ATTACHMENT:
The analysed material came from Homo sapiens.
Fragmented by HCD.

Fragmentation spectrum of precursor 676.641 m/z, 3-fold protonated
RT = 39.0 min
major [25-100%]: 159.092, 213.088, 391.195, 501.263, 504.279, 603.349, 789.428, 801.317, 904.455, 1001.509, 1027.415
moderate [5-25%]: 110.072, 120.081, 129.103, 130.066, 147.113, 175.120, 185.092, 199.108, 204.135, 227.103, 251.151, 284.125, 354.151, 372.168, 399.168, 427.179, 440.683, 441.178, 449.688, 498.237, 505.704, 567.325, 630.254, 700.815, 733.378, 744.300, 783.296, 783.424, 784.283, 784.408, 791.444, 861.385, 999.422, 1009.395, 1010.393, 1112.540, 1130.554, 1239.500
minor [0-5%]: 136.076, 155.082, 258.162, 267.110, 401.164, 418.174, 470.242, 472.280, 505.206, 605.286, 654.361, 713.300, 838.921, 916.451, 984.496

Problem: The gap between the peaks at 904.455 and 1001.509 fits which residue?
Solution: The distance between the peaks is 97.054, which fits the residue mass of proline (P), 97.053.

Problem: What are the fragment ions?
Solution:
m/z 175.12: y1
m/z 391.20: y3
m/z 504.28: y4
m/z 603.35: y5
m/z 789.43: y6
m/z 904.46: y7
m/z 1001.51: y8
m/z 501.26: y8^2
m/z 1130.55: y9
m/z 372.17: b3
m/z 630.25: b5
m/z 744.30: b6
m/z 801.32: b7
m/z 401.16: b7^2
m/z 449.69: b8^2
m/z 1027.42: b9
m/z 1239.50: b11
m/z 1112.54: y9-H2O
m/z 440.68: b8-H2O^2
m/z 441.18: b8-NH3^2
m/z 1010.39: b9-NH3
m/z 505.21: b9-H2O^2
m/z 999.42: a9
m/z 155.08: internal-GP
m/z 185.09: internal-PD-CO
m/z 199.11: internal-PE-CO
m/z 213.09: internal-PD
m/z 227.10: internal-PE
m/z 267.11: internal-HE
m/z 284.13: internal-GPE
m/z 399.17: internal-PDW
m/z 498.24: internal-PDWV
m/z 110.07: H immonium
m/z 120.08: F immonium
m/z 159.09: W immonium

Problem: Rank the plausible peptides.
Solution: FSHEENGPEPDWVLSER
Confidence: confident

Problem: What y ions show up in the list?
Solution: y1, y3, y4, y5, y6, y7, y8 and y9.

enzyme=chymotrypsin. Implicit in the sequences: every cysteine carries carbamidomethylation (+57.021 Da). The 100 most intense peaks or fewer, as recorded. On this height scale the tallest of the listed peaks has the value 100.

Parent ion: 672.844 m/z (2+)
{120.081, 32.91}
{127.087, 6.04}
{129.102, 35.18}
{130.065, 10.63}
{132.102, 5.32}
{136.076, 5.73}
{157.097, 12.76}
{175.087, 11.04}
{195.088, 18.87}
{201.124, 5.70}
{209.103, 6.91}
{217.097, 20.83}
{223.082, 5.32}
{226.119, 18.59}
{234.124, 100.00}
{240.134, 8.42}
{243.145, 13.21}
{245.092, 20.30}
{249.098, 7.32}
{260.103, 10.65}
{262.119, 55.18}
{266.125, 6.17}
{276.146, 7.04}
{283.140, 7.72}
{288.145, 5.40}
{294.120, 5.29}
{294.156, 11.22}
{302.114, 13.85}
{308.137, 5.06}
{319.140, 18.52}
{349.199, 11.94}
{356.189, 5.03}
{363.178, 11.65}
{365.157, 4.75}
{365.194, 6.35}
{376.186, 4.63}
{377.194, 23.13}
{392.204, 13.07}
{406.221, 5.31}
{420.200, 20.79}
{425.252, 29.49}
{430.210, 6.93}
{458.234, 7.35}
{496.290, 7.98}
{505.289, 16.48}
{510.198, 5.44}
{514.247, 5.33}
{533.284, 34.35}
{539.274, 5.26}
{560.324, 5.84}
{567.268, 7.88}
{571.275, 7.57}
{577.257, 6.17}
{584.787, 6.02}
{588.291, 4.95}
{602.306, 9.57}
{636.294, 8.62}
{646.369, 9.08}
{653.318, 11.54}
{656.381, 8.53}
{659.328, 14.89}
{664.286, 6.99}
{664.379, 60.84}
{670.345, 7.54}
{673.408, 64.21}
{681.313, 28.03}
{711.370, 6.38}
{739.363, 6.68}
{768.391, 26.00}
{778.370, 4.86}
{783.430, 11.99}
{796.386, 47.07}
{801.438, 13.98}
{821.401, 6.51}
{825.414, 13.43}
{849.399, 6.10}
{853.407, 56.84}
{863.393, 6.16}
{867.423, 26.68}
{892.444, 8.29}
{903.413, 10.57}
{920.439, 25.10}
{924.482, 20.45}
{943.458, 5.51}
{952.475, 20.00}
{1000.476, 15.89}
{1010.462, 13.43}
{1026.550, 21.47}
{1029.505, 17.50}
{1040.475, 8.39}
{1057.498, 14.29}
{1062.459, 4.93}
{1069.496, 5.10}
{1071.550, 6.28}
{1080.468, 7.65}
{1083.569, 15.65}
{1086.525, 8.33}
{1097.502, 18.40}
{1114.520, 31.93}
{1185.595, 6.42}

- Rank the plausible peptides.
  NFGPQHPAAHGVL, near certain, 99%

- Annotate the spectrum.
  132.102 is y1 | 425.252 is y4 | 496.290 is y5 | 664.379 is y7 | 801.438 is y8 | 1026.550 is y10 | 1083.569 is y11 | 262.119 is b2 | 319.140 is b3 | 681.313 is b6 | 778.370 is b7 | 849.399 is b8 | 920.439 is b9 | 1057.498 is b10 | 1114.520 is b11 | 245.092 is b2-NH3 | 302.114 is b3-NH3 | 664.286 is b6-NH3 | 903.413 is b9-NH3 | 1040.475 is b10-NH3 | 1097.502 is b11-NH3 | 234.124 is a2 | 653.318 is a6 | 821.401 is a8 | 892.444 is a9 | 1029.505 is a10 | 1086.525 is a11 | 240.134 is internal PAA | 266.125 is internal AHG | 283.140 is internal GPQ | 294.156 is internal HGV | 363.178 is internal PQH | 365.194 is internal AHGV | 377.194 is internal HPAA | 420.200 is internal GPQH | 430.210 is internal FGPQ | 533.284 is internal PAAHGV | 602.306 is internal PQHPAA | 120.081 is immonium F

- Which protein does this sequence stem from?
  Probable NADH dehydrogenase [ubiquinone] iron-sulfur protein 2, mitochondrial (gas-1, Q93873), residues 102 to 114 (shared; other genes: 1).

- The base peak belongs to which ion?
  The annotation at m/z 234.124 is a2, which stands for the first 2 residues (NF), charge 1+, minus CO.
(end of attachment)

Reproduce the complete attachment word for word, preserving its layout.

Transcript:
The analysed material came from Homo sapiens.
Fragmented by HCD.

Fragmentation spectrum of precursor 676.641 m/z, 3-fold protonated
RT = 39.0 min
major [25-100%]: 159.092, 213.088, 391.195, 501.263, 504.279, 603.349, 789.428, 801.317, 904.455, 1001.509, 1027.415
moderate [5-25%]: 110.072, 120.081, 129.103, 130.066, 147.113, 175.120, 185.092, 199.108, 204.135, 227.103, 251.151, 284.125, 354.151, 372.168, 399.168, 427.179, 440.683, 441.178, 449.688, 498.237, 505.704, 567.325, 630.254, 700.815, 733.378, 744.300, 783.296, 783.424, 784.283, 784.408, 791.444, 861.385, 999.422, 1009.395, 1010.393, 1112.540, 1130.554, 1239.500
minor [0-5%]: 136.076, 155.082, 258.162, 267.110, 401.164, 418.174, 470.242, 472.280, 505.206, 605.286, 654.361, 713.300, 838.921, 916.451, 984.496

Problem: The gap between the peaks at 904.455 and 1001.509 fits which residue?
Solution: The distance between the peaks is 97.054, which fits the residue mass of proline (P), 97.053.

Problem: What are the fragment ions?
Solution:
m/z 175.12: y1
m/z 391.20: y3
m/z 504.28: y4
m/z 603.35: y5
m/z 789.43: y6
m/z 904.46: y7
m/z 1001.51: y8
m/z 501.26: y8^2
m/z 1130.55: y9
m/z 372.17: b3
m/z 630.25: b5
m/z 744.30: b6
m/z 801.32: b7
m/z 401.16: b7^2
m/z 449.69: b8^2
m/z 1027.42: b9
m/z 1239.50: b11
m/z 1112.54: y9-H2O
m/z 440.68: b8-H2O^2
m/z 441.18: b8-NH3^2
m/z 1010.39: b9-NH3
m/z 505.21: b9-H2O^2
m/z 999.42: a9
m/z 155.08: internal-GP
m/z 185.09: internal-PD-CO
m/z 199.11: internal-PE-CO
m/z 213.09: internal-PD
m/z 227.10: internal-PE
m/z 267.11: internal-HE
m/z 284.13: internal-GPE
m/z 399.17: internal-PDW
m/z 498.24: internal-PDWV
m/z 110.07: H immonium
m/z 120.08: F immonium
m/z 159.09: W immonium

Problem: Rank the plausible peptides.
Solution: FSHEENGPEPDWVLSER
Confidence: confident

Problem: What y ions show up in the list?
Solution: y1, y3, y4, y5, y6, y7, y8 and y9.

enzyme=chymotrypsin. Implicit in the sequences: every cysteine carries carbamidomethylation (+57.021 Da). The 100 most intense peaks or fewer, as recorded. On this height scale the tallest of the listed peaks has the value 100.

Parent ion: 672.844 m/z (2+)
{120.081, 32.91}
{127.087, 6.04}
{129.102, 35.18}
{130.065, 10.63}
{132.102, 5.32}
{136.076, 5.73}
{157.097, 12.76}
{175.087, 11.04}
{195.088, 18.87}
{201.124, 5.70}
{209.103, 6.91}
{217.097, 20.83}
{223.082, 5.32}
{226.119, 18.59}
{234.124, 100.00}
{240.134, 8.42}
{243.145, 13.21}
{245.092, 20.30}
{249.098, 7.32}
{260.103, 10.65}
{262.119, 55.18}
{266.125, 6.17}
{276.146, 7.04}
{283.140, 7.72}
{288.145, 5.40}
{294.120, 5.29}
{294.156, 11.22}
{302.114, 13.85}
{308.137, 5.06}
{319.140, 18.52}
{349.199, 11.94}
{356.189, 5.03}
{363.178, 11.65}
{365.157, 4.75}
{365.194, 6.35}
{376.186, 4.63}
{377.194, 23.13}
{392.204, 13.07}
{406.221, 5.31}
{420.200, 20.79}
{425.252, 29.49}
{430.210, 6.93}
{458.234, 7.35}
{496.290, 7.98}
{505.289, 16.48}
{510.198, 5.44}
{514.247, 5.33}
{533.284, 34.35}
{539.274, 5.26}
{560.324, 5.84}
{567.268, 7.88}
{571.275, 7.57}
{577.257, 6.17}
{584.787, 6.02}
{588.291, 4.95}
{602.306, 9.57}
{636.294, 8.62}
{646.369, 9.08}
{653.318, 11.54}
{656.381, 8.53}
{659.328, 14.89}
{664.286, 6.99}
{664.379, 60.84}
{670.345, 7.54}
{673.408, 64.21}
{681.313, 28.03}
{711.370, 6.38}
{739.363, 6.68}
{768.391, 26.00}
{778.370, 4.86}
{783.430, 11.99}
{796.386, 47.07}
{801.438, 13.98}
{821.401, 6.51}
{825.414, 13.43}
{849.399, 6.10}
{853.407, 56.84}
{863.393, 6.16}
{867.423, 26.68}
{892.444, 8.29}
{903.413, 10.57}
{920.439, 25.10}
{924.482, 20.45}
{943.458, 5.51}
{952.475, 20.00}
{1000.476, 15.89}
{1010.462, 13.43}
{1026.550, 21.47}
{1029.505, 17.50}
{1040.475, 8.39}
{1057.498, 14.29}
{1062.459, 4.93}
{1069.496, 5.10}
{1071.550, 6.28}
{1080.468, 7.65}
{1083.569, 15.65}
{1086.525, 8.33}
{1097.502, 18.40}
{1114.520, 31.93}
{1185.595, 6.42}

- Rank the plausible peptides.
  NFGPQHPAAHGVL, near certain, 99%

- Annotate the spectrum.
  132.102 is y1 | 425.252 is y4 | 496.290 is y5 | 664.379 is y7 | 801.438 is y8 | 1026.550 is y10 | 1083.569 is y11 | 262.119 is b2 | 319.140 is b3 | 681.313 is b6 | 778.370 is b7 | 849.399 is b8 | 920.439 is b9 | 1057.498 is b10 | 1114.520 is b11 | 245.092 is b2-NH3 | 302.114 is b3-NH3 | 664.286 is b6-NH3 | 903.413 is b9-NH3 | 1040.475 is b10-NH3 | 1097.502 is b11-NH3 | 234.124 is a2 | 653.318 is a6 | 821.401 is a8 | 892.444 is a9 | 1029.505 is a10 | 1086.525 is a11 | 240.134 is internal PAA | 266.125 is internal AHG | 283.140 is internal GPQ | 294.156 is internal HGV | 363.178 is internal PQH | 365.194 is internal AHGV | 377.194 is internal HPAA | 420.200 is internal GPQH | 430.210 is internal FGPQ | 533.284 is internal PAAHGV | 602.306 is internal PQHPAA | 120.081 is immonium F

- Which protein does this sequence stem from?
  Probable NADH dehydrogenase [ubiquinone] iron-sulfur protein 2, mitochondrial (gas-1, Q93873), residues 102 to 114 (shared; other genes: 1).

- The base peak belongs to which ion?
  The annotation at m/z 234.124 is a2, which stands for the first 2 residues (NF), charge 1+, minus CO.